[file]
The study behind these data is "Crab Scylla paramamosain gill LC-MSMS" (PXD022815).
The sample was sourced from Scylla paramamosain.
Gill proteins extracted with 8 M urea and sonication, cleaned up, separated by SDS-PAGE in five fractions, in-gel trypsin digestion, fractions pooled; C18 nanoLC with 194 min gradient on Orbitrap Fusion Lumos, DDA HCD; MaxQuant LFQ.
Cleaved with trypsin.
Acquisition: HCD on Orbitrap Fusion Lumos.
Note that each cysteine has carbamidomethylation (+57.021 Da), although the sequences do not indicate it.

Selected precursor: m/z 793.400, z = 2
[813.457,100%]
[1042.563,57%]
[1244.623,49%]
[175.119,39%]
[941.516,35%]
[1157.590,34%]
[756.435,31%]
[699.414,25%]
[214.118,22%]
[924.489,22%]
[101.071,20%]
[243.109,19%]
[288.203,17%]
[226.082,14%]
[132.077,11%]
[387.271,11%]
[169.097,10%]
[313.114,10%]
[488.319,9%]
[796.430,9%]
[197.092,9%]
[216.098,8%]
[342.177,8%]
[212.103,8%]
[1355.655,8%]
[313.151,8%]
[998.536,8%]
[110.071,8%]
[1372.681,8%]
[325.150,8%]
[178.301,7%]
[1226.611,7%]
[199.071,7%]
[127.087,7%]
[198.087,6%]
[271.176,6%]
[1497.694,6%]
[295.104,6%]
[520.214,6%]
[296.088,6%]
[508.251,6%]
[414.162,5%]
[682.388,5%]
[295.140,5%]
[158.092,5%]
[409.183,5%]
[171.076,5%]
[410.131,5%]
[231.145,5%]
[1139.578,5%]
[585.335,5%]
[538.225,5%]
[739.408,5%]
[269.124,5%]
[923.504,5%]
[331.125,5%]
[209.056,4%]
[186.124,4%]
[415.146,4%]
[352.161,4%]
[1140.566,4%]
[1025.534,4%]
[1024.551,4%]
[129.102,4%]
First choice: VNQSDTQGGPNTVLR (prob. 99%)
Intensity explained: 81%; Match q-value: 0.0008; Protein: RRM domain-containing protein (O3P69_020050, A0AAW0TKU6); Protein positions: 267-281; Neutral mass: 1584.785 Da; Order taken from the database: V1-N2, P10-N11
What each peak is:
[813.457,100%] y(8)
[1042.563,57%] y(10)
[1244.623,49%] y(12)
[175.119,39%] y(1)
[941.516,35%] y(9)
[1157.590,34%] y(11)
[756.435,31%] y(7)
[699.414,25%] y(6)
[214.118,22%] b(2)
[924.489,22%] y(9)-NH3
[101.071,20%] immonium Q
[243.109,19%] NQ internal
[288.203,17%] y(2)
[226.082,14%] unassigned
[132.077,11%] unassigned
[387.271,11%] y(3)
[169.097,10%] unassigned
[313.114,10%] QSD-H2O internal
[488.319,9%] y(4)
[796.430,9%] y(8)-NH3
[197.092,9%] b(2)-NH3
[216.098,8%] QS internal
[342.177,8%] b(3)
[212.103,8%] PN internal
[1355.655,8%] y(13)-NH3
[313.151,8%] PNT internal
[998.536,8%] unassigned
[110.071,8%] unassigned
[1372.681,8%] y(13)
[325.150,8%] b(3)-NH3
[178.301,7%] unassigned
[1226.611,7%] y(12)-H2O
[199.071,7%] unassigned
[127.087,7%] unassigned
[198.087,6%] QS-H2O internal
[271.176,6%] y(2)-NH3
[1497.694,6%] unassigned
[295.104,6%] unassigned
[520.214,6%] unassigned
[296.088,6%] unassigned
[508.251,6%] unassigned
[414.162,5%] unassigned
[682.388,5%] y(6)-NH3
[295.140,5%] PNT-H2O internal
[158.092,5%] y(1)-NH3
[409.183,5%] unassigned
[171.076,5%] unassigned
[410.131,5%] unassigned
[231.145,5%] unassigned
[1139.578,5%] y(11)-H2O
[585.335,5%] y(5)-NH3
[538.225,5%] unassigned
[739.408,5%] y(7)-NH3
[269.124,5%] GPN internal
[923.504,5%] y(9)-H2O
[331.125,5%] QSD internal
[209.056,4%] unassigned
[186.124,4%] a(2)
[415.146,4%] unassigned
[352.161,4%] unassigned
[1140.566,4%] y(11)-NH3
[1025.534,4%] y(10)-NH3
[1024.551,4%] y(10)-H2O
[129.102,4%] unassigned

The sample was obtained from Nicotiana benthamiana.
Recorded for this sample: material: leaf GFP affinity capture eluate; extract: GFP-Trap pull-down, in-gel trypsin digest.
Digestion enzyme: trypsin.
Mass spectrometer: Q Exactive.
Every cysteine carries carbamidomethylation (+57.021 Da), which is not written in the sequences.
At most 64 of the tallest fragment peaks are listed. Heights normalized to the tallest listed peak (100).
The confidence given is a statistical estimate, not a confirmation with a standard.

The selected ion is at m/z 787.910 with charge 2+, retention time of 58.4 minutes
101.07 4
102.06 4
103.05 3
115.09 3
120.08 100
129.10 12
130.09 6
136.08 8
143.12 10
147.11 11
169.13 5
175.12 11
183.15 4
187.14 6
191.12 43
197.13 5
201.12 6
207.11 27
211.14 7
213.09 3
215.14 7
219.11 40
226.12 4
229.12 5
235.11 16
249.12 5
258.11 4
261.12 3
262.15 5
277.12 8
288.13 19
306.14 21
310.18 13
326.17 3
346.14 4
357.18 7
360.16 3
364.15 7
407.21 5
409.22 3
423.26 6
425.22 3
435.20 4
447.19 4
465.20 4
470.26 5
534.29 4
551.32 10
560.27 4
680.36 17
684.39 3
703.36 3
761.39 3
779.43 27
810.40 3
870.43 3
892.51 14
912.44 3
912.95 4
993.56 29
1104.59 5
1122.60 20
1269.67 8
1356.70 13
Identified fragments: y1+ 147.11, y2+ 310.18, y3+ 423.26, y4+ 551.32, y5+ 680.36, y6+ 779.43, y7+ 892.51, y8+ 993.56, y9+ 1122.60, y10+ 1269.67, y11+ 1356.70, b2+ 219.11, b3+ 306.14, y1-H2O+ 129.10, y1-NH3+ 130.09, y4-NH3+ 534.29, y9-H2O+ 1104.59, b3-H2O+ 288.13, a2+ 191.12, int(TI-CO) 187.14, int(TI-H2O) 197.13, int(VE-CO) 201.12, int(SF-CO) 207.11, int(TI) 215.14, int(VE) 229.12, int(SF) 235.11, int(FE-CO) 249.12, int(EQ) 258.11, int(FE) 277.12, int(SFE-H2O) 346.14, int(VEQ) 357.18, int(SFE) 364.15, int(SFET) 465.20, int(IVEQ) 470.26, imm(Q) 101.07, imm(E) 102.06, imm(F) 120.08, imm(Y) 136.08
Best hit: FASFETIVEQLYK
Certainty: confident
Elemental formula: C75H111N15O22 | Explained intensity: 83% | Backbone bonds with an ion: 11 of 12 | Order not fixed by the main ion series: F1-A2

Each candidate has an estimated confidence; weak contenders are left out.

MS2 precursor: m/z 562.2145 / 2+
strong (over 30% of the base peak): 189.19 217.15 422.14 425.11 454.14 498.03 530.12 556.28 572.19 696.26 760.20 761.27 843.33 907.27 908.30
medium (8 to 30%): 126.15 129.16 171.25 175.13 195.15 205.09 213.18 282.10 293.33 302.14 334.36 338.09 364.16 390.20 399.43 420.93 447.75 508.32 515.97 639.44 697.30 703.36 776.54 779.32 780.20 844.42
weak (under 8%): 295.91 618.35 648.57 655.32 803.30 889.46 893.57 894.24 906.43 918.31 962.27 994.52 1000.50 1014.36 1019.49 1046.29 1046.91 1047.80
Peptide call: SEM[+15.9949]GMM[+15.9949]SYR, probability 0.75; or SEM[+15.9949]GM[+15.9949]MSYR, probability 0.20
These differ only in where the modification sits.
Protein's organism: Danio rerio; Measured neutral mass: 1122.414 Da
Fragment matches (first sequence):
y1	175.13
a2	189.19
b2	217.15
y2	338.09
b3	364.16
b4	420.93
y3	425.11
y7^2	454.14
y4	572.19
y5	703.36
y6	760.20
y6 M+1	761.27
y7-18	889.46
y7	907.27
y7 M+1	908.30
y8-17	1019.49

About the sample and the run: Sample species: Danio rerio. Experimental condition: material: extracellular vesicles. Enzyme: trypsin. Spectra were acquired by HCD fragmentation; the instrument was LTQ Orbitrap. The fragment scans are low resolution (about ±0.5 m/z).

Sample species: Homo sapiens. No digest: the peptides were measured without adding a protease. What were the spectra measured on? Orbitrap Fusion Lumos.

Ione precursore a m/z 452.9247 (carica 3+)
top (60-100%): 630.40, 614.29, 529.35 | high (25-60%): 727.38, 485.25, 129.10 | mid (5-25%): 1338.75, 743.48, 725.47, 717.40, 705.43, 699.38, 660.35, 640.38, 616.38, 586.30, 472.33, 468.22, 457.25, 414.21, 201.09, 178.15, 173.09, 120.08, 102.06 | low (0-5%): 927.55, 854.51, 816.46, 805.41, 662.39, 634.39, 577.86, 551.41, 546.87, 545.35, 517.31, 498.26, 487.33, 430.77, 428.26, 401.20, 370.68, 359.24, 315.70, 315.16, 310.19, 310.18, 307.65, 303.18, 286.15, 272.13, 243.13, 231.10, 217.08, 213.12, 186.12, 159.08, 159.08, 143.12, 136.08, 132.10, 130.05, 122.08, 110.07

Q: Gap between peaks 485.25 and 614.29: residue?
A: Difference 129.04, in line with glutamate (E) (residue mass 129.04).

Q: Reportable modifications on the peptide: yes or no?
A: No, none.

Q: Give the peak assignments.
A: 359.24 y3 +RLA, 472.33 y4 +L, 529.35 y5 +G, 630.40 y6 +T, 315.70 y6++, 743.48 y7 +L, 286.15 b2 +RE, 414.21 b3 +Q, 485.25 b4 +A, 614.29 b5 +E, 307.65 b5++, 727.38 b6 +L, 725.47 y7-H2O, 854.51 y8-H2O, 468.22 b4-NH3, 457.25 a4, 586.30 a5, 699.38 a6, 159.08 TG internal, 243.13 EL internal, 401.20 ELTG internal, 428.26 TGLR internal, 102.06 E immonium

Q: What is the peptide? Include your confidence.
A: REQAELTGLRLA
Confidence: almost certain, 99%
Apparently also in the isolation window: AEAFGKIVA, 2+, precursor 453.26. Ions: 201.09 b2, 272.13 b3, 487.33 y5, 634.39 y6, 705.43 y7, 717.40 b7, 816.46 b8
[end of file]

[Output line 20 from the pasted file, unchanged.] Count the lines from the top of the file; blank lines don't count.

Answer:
[288.203,17%]